Melatonin is a hormone produced by the pineal gland. It helps regulate the body’s 24 hour circadian rhythm. Shift work, frequent long distance air travel and poor sleep affect melatonin levels. In Australia, melatonin is available on prescription. 8-Stop thinking
Incessant mind chatter is one reason people find it difficult to fall asleep. Take your mind off your mind by practicing progressive muscle relaxation (the new age version of counting sheep). When lying in bed, take your awareness to your toes, allowing them to feel heavy and relaxed. Work your way progressively up the body in this manner. You are likely to drift off along the way.
Feeling crabby lately? Or simply worn out? Perhaps the solution is better sleep.
Think about all the factors that can interfere with a good night’s sleep — from pressure at work and family responsibilities to unexpected challenges, such as layoffs, relationship issues or illnesses. It’s no wonder that quality sleep is sometimes elusive.
Although you might not be able to control all of the factors that interfere with your sleep, you can adopt habits that encourage better sleep. Start with these simple sleep tips. No. 1: Stick to a sleep schedule
Go to bed and get up at the same time every day, even on weekends, holidays and days off. Being consistent reinforces your body’s sleep-wake cycle and helps promote better sleep at night. No. 2: Pay attention to what you eat and drink
Don’t go to bed either hungry or stuffed. Your discomfort might keep you up. Also limit how much you drink before bed, to prevent disruptive middle-of-the-night trips to the toilet. No. 3: Create a bedtime ritual
Do the same things each night to tell your body it’s time to wind down.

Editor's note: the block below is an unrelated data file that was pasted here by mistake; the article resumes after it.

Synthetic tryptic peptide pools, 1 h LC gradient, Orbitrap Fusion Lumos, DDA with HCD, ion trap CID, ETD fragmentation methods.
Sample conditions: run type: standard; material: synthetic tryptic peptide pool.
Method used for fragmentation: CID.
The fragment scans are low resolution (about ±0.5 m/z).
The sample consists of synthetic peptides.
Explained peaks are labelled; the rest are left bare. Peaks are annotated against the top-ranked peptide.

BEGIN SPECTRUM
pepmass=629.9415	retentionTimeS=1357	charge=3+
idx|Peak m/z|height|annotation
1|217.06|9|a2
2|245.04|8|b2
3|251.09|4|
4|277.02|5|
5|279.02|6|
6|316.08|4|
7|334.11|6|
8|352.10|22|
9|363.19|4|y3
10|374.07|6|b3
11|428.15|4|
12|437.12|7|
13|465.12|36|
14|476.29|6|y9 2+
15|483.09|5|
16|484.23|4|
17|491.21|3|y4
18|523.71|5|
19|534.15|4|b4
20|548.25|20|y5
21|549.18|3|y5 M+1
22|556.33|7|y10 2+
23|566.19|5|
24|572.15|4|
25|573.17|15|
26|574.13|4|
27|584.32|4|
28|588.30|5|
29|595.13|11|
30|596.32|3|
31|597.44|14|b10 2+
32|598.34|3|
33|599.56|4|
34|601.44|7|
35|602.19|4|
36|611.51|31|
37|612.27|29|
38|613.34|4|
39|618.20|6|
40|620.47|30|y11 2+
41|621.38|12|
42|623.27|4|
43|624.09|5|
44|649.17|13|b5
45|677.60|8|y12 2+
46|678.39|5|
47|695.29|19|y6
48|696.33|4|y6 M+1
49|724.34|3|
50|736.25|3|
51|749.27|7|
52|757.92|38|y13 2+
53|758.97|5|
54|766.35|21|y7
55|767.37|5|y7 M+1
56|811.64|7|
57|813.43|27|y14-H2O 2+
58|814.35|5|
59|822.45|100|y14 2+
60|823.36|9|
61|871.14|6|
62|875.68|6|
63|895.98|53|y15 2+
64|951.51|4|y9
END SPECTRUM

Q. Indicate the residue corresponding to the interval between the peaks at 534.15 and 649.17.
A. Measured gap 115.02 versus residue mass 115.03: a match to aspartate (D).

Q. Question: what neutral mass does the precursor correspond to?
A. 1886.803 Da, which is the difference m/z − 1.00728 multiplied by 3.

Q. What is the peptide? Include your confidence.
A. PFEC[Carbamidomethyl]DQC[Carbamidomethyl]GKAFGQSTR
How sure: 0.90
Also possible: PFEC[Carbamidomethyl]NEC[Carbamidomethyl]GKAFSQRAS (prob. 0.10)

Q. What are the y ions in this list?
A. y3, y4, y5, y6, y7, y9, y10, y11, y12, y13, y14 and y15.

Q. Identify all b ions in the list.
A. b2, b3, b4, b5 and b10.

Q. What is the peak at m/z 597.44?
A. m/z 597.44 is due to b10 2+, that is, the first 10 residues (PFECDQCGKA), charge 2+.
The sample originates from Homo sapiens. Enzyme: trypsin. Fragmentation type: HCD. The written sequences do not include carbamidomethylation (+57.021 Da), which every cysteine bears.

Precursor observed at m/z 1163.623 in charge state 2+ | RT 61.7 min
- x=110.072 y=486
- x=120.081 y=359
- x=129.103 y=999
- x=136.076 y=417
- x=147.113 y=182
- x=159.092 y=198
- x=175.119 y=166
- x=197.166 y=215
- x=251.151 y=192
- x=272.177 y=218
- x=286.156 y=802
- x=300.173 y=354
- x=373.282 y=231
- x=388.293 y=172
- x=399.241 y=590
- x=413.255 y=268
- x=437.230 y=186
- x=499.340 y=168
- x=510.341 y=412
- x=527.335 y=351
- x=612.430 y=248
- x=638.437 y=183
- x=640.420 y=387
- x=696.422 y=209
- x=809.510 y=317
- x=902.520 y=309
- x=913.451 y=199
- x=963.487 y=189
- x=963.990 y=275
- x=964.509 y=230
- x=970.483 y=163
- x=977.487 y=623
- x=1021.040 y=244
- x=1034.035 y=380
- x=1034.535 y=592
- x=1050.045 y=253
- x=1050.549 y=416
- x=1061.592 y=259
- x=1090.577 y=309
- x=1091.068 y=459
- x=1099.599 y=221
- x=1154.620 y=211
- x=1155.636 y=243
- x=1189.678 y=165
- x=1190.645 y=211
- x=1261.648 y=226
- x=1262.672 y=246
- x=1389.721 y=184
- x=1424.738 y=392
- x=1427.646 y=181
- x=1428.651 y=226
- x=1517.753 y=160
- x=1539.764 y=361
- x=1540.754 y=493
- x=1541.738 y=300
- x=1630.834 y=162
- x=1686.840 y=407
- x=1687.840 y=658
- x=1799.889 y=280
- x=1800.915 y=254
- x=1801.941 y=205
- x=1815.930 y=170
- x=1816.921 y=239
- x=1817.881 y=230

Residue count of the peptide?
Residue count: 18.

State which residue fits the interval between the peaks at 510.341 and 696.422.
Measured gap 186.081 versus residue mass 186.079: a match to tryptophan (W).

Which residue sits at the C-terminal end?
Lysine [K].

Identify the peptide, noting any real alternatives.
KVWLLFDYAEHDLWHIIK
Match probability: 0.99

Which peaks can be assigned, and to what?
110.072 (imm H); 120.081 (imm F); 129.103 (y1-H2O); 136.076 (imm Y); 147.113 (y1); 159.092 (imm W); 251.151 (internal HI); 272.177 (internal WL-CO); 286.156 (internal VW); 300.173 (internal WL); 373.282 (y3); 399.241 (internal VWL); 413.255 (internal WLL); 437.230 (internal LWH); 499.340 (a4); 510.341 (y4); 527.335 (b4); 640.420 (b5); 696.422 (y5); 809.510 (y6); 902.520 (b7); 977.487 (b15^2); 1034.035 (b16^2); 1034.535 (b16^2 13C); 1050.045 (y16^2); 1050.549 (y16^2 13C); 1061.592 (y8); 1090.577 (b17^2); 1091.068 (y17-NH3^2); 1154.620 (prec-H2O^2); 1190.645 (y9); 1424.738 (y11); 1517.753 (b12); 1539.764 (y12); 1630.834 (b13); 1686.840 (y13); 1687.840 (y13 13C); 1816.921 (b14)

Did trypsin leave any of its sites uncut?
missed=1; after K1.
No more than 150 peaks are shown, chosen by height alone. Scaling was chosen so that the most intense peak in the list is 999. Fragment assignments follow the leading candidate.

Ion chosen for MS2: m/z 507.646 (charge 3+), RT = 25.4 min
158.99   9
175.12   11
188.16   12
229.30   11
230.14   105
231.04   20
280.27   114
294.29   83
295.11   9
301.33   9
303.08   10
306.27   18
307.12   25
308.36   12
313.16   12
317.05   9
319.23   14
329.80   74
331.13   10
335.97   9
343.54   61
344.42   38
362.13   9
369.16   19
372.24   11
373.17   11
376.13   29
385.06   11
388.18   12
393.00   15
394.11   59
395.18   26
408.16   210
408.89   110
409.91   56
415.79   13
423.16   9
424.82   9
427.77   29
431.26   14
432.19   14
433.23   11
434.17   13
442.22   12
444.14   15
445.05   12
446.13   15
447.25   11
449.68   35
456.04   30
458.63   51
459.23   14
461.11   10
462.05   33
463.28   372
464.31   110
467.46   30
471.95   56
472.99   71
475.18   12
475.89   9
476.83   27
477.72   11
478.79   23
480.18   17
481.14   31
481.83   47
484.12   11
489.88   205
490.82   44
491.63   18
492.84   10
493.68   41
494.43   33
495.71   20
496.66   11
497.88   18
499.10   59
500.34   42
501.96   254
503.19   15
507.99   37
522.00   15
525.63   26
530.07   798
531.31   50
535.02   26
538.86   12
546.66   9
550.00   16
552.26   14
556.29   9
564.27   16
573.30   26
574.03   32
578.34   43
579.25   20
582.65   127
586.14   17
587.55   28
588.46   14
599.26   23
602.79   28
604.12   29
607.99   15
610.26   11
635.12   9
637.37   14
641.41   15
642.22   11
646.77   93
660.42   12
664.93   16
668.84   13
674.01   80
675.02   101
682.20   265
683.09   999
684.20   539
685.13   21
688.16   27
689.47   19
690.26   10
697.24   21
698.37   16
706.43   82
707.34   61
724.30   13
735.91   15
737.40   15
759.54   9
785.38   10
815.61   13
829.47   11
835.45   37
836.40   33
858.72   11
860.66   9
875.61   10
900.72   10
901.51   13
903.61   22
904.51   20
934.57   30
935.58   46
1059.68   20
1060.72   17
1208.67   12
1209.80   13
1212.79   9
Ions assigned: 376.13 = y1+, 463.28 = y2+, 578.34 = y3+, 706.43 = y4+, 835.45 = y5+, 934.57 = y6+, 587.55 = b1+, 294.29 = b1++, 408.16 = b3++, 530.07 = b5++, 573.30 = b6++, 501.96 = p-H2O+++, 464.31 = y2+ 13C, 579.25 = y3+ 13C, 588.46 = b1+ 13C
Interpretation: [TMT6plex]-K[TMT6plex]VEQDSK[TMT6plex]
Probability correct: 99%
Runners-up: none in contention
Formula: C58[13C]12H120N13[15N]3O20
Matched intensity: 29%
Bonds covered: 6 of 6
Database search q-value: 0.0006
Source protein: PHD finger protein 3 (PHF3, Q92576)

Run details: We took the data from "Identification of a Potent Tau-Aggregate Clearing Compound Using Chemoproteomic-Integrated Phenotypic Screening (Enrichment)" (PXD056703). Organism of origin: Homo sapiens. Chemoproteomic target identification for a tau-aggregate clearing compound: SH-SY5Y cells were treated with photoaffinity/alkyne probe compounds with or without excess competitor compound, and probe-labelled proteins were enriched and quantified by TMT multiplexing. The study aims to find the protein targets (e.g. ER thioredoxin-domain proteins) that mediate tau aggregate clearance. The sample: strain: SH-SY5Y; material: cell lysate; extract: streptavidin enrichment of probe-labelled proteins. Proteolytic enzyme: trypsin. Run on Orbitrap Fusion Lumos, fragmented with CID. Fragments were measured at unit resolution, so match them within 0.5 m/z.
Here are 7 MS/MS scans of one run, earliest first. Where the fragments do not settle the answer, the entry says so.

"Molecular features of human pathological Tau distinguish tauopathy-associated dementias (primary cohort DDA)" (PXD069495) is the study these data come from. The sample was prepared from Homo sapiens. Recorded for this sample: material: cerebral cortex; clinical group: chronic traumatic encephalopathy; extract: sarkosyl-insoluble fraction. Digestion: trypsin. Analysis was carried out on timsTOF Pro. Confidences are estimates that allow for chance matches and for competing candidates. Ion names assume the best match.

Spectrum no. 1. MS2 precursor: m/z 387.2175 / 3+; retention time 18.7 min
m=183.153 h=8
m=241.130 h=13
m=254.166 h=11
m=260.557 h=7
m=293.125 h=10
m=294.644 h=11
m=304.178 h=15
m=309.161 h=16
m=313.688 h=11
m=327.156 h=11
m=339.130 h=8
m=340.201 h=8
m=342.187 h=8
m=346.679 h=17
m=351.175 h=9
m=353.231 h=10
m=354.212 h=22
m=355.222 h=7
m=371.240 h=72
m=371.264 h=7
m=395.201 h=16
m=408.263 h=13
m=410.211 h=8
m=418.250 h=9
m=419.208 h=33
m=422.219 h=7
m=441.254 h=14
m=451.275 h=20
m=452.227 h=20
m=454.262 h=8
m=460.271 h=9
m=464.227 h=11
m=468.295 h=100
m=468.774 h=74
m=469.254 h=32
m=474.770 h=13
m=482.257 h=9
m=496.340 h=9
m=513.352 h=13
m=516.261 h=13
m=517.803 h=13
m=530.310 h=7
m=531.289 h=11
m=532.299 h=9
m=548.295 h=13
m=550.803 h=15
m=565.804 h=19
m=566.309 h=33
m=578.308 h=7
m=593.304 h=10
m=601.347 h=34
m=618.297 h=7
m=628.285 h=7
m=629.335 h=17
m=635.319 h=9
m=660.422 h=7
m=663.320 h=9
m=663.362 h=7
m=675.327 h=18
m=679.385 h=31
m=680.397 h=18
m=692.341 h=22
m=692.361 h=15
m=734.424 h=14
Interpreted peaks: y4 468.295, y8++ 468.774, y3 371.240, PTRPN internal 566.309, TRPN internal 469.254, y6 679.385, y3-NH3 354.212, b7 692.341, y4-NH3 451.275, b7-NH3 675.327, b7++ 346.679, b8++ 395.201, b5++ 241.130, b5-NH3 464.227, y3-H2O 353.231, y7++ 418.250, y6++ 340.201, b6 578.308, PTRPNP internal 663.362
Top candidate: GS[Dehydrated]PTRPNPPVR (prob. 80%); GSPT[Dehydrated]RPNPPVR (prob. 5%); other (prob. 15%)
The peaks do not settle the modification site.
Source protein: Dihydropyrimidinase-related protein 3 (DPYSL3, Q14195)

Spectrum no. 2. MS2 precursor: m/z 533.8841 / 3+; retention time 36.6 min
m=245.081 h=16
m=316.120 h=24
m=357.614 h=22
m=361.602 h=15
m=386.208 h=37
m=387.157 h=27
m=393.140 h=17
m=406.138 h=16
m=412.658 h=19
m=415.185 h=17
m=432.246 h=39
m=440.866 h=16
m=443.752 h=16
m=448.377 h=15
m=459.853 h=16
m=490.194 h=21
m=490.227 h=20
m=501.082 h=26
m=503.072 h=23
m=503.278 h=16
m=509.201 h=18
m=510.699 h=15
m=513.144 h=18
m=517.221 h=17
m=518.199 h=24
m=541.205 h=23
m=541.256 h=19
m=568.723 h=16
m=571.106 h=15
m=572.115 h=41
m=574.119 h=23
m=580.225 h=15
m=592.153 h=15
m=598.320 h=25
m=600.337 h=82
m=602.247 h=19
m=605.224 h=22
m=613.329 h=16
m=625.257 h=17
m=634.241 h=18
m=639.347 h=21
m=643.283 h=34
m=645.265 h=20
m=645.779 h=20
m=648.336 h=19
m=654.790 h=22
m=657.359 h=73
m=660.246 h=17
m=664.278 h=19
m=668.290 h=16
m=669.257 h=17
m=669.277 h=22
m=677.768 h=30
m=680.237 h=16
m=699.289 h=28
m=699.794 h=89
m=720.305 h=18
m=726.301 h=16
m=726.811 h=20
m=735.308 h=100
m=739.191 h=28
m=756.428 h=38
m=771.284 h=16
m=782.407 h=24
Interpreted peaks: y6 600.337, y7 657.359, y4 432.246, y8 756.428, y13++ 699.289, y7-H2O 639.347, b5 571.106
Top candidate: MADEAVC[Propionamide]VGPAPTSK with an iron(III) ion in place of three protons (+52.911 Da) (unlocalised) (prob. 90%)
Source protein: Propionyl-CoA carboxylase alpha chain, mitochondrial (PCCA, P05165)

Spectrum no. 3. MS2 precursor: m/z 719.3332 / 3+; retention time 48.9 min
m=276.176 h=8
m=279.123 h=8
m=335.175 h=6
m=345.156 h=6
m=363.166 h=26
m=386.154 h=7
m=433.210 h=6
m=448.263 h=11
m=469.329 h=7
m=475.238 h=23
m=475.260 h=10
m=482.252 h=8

Be wary of using the TV or other electronic devices as part of your bedtime ritual. Some research suggests that screen time or other media use before bedtime interferes with sleep. No. 4: Get comfortable
Create a room that’s ideal for sleeping. Often, this means cool, dark and quiet. Consider using room-darkening shades, earplugs, a fan or other devices to create an environment that suits your needs. No. 5: Limit daytime naps
Long daytime naps can interfere with nighttime sleep — especially if you’re struggling with insomnia or poor sleep quality at night. If you choose to nap during the day, limit yourself to about 10 to 30 minutes and make it during the midafternoon. No. 6: Include physical activity in your daily routine Regular physical activity can promote better sleep, helping you to fall asleep faster and to enjoy deeper sleep. Timing is important, though. If you exercise too close to bedtime, you might be too energized to fall asleep. If this seems to be an issue for you, exercise earlier in the day. No. 7: Manage stress
When you have too much to do — and too much to think about — your sleep is likely to suffer. Before bed, jot down what’s on your mind and then set it aside for tomorrow.
Nighttime (nocturnal) panic attacks occur with no obvious trigger and awaken you from sleep. As with a daytime panic attack, you may experience sweating, rapid heart rate, trembling, shortness of breath, heavy breathing (hyperventilation), flushing or chills, and a sense of impending doom. These signs and symptoms are quite alarming and can mimic those of a heart attack or other serious medical condition. Although nocturnal panic attacks usually last less than 10 minutes, it may take a while to calm down and go back to sleep after you have one.